the natural openings are perfect; finally the baby is put down into the

tub of warm water at about 96 degrees F., and washed off, with the head

and back firmly supported with the left arm and hand during the bath. The

baby is lifted out in a minute of two, held face downward for a moment and

rinsed off with clean warm water. It is then wrapped in a warm towel and

flannel and dried by patting, not rubbing. It is best to do all this on a

table, instead of on the lap, and it should be large enough to hold a bath

tub, every thing necessary for the bath and a pillow upon which to place

the baby. Everything then can be done without stooping and with greater

comfort to the child. Powder should not be used except where there are

signs of chafing, when stearate of zinc is the best to use.

The navel is then dressed. A hole is cut in the center of a square of

sterilized lint or linen which is slipped over the cord and folded about

it; the cord is then laid toward the left side, and over it is put a small

sterilized cotton pad which is held in place by the flannel bandage and

just tight enough to hold. The binder may be kept on by sewing it smoothly

with half a dozen large stitches, thus doing away with any danger of being

injured from the pins. A binder should only be tight enough to hold the

dressing for the navel. After the cord drops off the looser knitted band

should be used. The infant is not bathed in the tub again until after the

cord has been dried up and ready to drop off, which usually occurs on the

fifth or sixth day, although it may not drop off for nine days. The cord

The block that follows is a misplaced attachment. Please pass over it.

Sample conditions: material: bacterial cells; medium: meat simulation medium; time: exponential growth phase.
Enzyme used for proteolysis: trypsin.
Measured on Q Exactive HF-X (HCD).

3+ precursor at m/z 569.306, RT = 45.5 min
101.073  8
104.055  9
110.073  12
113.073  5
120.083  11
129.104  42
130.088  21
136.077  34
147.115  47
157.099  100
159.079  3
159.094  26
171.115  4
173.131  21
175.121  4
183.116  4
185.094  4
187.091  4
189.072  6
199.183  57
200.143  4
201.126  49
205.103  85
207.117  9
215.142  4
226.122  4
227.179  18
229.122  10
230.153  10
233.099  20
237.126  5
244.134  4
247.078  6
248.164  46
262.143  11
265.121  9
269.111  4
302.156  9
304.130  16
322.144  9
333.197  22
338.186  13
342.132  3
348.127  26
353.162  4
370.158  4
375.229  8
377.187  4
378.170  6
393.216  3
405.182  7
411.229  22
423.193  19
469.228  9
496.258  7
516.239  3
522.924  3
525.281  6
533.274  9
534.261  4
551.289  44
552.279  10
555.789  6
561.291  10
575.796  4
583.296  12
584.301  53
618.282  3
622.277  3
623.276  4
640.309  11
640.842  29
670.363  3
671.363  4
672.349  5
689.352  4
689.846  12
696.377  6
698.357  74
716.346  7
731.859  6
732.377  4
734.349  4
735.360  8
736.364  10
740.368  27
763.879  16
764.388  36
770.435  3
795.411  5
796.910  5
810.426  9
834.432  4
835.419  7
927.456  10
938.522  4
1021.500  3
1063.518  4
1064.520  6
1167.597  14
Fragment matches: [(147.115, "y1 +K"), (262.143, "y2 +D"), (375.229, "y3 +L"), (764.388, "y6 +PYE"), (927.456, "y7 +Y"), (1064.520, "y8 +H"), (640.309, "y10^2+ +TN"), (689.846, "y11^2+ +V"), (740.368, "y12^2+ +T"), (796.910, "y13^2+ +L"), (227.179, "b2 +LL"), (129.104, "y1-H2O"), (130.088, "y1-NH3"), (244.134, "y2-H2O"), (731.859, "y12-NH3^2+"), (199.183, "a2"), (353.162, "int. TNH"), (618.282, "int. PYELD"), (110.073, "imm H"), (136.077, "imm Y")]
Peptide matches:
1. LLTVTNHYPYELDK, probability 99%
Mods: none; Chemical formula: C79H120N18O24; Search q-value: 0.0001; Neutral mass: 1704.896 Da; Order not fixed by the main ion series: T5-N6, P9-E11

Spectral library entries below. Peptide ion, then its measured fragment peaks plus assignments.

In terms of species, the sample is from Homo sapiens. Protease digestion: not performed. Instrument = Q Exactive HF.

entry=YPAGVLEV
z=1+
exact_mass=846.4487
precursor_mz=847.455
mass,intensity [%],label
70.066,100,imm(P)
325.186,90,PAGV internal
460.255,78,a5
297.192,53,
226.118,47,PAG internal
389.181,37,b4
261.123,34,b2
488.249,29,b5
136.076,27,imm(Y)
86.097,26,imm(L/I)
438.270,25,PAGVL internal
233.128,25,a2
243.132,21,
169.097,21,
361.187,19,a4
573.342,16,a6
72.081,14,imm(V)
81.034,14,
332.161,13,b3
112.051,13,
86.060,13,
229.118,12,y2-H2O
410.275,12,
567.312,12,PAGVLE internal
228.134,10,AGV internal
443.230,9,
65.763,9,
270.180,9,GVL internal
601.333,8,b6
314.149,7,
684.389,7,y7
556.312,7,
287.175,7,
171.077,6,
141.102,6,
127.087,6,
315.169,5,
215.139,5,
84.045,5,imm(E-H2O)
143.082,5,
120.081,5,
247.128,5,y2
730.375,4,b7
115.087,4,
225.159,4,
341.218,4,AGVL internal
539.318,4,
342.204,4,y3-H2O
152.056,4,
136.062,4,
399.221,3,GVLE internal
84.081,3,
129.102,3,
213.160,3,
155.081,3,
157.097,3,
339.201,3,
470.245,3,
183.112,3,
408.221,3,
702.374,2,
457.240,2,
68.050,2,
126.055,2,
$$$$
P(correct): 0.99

should not be redressed in the meantime. (See Baby Department for further



The first duty of the physician, following the third stage of labor, is to

see that the womb is well contracted and control of this organ should be

continued for at least one hour after delivery. This generally prevents

excessive loss of blood. If necessary to promote womb contraction one

teaspoonful of ergot can be given. After the womb has been kept in a state

of contraction, the room should be rid of all evidences of labor and the

woman made comfortable. The buttocks and thighs which have been soiled

during the labor should be bathed with warm water and soap and the

external genitals sprayed with an antiseptic solution, then dried with

sterile gauze or cotton, the dressing applied to the vulva and the

temporary bed removed, her night dress pulled down and the patient thus

lying in a clean, comfortable bedding. The woman may then have a cup of

weak tea, hot milk or broth and be left to rest; but during the first

sleep the womb should be carefully watched lest it relax and serious, if

not fatal, bleeding occur. In a normal confinement the dressings need not

be changed, as a rule, oftener than six times in twenty-four hours, for

the first few days. As soon as convenient after the first toilet is

finished the physician sterilizes his hands and with the patient on her

left side introduces one finger into the rectum and the thumb into the

vagina to discover the condition of the perineum. Washing out of the

vagina is not necessary as a rule.

The binder is considered indispensable, and should be made of unbleached

muslin and wide enough to extend from the pubic (bone) to the breast-bone,

and long enough to go around the patient's body and slightly lap. The

binder should be pinned or sewed tightest in the middle, but it should not

be so tight as to press upon the womb and crowd it backward or to either

side. It acts as a splint to the muscles and assists in resting them to

their natural condition.